For the purpose of this particular study, four families of pedigreed animals from the BPRC self-sustaining colony were analysed. Whole blood of 19 rhesus macaques was obtained during regular health checks, and peripheral blood mononuclear cells (PBMC) were isolated as described previously (Otting and Bontrop 1993). All animals had been haplotyped by different methods for their Mamu-A, -B and -DR allelic repertoire (Bontrop et al. 1995; Otting et al. 2005; Doxiadis et al. 2006).
Genomic DNA was extracted from heparinised blood samples or immortalised rhesus macaque B cell lines according to standardised protocols (Slierendregt et al. 1992). Total RNA was isolated from 5 × 106 PBMC with Trizol reagent (Invitrogen, Paisley, Scotland), according to the manufacturer’s instructions. First-strand cDNA synthesis was conducted based on an oligo(dT)18 primer and RevertAid H Minus M-MulV Reverse Transcriptase (Fermentas, St. Leon-Rot, Germany). Polymerase chain reaction (PCR) was performed with different primers specific for genomic KIR intron 4 and exon 5 and cDNA of Mamu-KIR2DL04, -KIR3DL and -KIR3DS (Table 1) synthesised by Invitrogen (Paisley, Scotland), using Phusion Hot Start High-Fidelity DNA Polymerase (Finnzymes, Espoo, Finland), according to the manufacturer’s instructions.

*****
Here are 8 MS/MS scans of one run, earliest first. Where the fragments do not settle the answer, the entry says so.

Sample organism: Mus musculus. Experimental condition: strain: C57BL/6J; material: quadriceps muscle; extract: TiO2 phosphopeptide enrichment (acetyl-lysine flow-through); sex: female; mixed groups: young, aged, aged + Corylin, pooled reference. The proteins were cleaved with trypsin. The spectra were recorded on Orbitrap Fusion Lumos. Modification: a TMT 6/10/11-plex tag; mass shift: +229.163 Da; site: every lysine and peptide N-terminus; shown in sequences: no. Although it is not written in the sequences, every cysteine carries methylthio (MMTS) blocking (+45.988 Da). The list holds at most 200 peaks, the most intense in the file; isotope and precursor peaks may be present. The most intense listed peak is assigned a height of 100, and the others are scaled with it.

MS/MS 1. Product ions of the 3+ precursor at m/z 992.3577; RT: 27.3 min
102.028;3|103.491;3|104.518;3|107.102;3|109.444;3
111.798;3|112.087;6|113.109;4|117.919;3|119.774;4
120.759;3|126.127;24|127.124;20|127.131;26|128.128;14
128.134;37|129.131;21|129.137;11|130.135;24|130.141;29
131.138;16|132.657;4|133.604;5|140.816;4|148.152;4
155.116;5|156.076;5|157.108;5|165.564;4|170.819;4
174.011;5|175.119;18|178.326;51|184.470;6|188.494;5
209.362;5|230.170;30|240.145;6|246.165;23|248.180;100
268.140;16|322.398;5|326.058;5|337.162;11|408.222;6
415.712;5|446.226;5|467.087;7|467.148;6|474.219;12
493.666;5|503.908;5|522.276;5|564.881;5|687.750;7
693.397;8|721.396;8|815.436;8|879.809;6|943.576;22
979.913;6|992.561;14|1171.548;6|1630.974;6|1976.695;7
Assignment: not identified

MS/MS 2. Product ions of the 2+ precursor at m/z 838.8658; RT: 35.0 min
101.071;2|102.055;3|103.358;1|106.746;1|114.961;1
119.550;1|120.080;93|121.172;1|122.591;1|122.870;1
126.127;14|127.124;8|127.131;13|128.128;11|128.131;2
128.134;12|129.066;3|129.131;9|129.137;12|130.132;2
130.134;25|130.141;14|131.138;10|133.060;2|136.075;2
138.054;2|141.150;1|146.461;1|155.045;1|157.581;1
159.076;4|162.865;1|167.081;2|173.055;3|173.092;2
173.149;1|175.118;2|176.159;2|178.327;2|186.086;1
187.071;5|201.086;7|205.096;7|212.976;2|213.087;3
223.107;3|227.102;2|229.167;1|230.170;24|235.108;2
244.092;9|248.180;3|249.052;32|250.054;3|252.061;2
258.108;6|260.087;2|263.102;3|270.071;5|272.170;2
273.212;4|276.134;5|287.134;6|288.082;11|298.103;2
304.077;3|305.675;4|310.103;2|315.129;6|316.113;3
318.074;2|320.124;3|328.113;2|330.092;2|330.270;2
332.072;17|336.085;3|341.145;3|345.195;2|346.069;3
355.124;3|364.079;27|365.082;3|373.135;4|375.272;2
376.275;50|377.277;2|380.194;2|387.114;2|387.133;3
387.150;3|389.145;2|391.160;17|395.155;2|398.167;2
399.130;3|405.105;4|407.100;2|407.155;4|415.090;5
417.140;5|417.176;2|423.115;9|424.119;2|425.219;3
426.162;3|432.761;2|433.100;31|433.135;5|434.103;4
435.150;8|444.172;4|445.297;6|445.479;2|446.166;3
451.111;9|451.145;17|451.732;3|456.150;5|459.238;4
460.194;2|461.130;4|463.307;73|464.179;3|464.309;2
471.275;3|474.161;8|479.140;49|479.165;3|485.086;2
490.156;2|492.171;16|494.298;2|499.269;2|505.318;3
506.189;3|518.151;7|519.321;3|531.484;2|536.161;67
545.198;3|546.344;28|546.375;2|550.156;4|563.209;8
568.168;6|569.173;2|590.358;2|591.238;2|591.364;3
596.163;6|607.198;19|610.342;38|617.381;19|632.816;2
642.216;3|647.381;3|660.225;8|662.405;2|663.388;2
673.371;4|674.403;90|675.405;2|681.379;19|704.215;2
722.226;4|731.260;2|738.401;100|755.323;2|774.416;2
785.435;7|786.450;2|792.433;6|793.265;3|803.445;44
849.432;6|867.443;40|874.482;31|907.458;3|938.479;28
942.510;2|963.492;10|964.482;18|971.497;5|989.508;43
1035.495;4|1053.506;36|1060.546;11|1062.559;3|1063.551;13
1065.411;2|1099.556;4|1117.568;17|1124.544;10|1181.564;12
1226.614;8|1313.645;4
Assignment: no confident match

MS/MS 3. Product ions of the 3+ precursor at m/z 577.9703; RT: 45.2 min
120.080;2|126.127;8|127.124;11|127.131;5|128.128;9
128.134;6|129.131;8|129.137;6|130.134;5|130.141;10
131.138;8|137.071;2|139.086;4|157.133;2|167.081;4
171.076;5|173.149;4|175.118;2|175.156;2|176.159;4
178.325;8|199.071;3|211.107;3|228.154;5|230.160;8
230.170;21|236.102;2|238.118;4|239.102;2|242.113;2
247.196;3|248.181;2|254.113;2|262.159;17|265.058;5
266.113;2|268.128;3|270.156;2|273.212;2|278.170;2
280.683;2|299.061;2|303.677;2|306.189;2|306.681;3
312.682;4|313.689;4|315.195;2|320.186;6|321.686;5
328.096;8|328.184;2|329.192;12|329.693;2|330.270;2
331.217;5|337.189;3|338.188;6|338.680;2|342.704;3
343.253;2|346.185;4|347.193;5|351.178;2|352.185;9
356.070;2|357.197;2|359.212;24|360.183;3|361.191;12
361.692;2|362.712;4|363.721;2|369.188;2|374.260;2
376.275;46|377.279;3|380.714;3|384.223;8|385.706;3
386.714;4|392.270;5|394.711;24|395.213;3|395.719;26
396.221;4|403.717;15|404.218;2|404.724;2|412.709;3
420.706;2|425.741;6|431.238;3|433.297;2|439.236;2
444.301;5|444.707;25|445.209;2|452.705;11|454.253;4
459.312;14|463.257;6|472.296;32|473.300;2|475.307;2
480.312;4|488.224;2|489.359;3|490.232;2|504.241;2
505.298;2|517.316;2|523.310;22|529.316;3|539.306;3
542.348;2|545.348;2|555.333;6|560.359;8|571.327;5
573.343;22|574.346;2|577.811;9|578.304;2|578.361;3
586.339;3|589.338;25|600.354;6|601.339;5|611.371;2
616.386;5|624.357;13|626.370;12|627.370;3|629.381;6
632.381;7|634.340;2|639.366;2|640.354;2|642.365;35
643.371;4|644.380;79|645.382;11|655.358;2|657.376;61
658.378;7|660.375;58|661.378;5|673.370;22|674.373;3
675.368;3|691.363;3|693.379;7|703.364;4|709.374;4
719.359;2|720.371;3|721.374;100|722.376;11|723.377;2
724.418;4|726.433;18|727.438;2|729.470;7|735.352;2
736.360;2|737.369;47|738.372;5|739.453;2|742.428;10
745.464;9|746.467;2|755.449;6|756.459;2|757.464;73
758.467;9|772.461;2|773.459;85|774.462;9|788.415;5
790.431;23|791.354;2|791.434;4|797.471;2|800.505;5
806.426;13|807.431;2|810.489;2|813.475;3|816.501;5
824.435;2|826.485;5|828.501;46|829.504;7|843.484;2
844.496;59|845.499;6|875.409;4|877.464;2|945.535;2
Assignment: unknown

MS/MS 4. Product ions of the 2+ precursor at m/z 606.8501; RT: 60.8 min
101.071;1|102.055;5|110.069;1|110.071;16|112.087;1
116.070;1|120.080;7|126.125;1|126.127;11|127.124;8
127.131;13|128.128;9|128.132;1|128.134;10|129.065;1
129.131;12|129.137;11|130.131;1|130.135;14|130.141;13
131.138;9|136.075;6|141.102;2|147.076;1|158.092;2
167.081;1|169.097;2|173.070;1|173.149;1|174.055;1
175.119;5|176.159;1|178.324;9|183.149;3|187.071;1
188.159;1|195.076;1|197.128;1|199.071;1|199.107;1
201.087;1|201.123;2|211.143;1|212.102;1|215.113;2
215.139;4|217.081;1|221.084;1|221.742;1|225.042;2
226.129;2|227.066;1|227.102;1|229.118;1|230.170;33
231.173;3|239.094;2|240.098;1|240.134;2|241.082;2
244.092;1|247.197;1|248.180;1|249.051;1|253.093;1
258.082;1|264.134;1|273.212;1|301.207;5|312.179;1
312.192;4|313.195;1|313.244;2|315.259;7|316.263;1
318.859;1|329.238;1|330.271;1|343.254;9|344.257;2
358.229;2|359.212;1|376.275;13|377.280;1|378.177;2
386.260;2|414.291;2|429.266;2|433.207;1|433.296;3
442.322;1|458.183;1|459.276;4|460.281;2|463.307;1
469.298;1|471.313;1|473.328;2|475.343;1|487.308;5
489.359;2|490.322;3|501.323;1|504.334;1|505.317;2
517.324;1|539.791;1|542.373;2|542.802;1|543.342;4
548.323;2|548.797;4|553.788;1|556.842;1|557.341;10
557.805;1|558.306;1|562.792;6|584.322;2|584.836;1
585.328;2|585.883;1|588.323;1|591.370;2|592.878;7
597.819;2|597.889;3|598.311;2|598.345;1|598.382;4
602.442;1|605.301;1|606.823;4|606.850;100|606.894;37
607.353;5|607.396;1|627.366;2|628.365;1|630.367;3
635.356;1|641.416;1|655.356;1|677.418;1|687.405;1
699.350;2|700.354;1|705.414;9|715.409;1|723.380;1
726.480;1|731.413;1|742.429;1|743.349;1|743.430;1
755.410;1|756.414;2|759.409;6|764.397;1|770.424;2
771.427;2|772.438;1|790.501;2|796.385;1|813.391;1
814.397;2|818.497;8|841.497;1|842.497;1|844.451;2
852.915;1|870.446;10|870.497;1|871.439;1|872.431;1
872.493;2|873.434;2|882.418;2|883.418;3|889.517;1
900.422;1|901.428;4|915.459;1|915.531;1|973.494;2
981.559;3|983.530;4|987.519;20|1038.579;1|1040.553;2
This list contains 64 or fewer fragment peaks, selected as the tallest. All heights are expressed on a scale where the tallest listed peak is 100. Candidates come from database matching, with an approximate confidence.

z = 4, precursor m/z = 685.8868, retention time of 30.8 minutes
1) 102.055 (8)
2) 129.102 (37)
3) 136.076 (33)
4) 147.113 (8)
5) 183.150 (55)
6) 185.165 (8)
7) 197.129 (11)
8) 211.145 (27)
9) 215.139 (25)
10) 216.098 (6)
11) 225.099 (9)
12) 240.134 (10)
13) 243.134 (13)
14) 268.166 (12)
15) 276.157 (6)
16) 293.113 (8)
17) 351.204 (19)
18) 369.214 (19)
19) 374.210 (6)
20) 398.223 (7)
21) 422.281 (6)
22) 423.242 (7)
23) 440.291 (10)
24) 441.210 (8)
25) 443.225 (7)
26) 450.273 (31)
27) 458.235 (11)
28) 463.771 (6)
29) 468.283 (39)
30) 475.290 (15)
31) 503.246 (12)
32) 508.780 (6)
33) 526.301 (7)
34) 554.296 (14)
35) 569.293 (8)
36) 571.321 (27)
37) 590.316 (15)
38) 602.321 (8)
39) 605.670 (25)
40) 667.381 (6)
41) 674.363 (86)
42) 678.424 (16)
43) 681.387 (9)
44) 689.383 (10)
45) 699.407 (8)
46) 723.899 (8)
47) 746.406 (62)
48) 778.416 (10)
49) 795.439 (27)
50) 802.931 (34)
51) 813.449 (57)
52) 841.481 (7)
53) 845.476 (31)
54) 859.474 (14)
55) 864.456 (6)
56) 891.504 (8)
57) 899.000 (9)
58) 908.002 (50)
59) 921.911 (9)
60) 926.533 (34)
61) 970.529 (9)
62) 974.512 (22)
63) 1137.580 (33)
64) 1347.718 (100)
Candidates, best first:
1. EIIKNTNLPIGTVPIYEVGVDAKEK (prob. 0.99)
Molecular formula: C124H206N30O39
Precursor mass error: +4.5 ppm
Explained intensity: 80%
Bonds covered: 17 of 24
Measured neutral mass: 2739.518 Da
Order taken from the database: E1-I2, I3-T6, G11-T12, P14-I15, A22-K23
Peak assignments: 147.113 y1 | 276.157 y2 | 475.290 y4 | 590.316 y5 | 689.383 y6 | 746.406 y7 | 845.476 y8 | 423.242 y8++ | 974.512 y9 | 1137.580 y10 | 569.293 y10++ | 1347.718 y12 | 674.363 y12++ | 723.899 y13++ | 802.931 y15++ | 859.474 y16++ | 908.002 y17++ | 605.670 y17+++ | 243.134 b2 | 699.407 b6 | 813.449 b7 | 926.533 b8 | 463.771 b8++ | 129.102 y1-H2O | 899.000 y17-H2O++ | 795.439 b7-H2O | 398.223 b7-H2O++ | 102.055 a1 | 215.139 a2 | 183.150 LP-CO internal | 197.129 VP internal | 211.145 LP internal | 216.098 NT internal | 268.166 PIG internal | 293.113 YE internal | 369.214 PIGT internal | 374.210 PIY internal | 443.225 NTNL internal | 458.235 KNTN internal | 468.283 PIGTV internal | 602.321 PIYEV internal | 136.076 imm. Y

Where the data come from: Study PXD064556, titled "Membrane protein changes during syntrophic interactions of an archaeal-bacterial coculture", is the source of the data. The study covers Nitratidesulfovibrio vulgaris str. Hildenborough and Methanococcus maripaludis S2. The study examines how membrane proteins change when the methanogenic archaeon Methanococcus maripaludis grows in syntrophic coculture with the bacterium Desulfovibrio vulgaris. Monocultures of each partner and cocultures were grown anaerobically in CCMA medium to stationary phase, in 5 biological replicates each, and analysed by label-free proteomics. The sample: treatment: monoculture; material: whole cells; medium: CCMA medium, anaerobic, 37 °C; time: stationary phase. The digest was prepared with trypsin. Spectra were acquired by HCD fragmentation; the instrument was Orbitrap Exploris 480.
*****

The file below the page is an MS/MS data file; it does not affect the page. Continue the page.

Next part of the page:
PCR products were subjected to gel electrophoresis, and bands of appropriate size were purified with a QIAquick PCR Purification Kit (Qiagen, Valencia, USA). Products were ligated in the cloning site of the Pjet1.2/blunt vector (Fermentas, St. Leon-Rot, Germany) and were used to transform XL1Blue Escherichia coli cells. A minimum of 48 clones were examined per PCR reaction. Plasmid was isolated and sequenced with forward and reverse primers supplied by the manufacturer, on a 3130XL ABI automatic sequencer (Applied Biosystems, Foster City, USA). Because KIR paralogues may be highly similar, recombination can occur frequently, potentially resulting in the formation of in vitro artefacts. Although a high-fidelity enzyme was used, polymerase-induced errors, represented as single nucleotide polymorphisms, were indeed observed. The reported sequences went through a stringent process of quality control; only sequences that were found to segregate or were obtained from more than two independent PCR reactions are reported, which might have resulted in an underestimation of their actual number.
Sequences were aligned with the Seqman program (Dnastar, Inc., Madison, USA). Phylogenetic trees were drawn using the MEGA4.0 program (Tamura et al. 2007). The JTT algorithm (Jones et al. 1992) was used to construct a distance model for amino acid substitution. The neighbour-joining method (Saitou and Nei 1987) was used to build a phylogenetic tree, and a bootstrap reliability test was run with 1,000 iterations. Sequences were submitted to Genbank and given the unique accession numbers GU112255–GU12332 and GU134802. Formal names have been assigned, and annotated sequences will be available through the immunopolymorphism database (www.ebi.ac.uk/ipd; Robinson et al. 2009).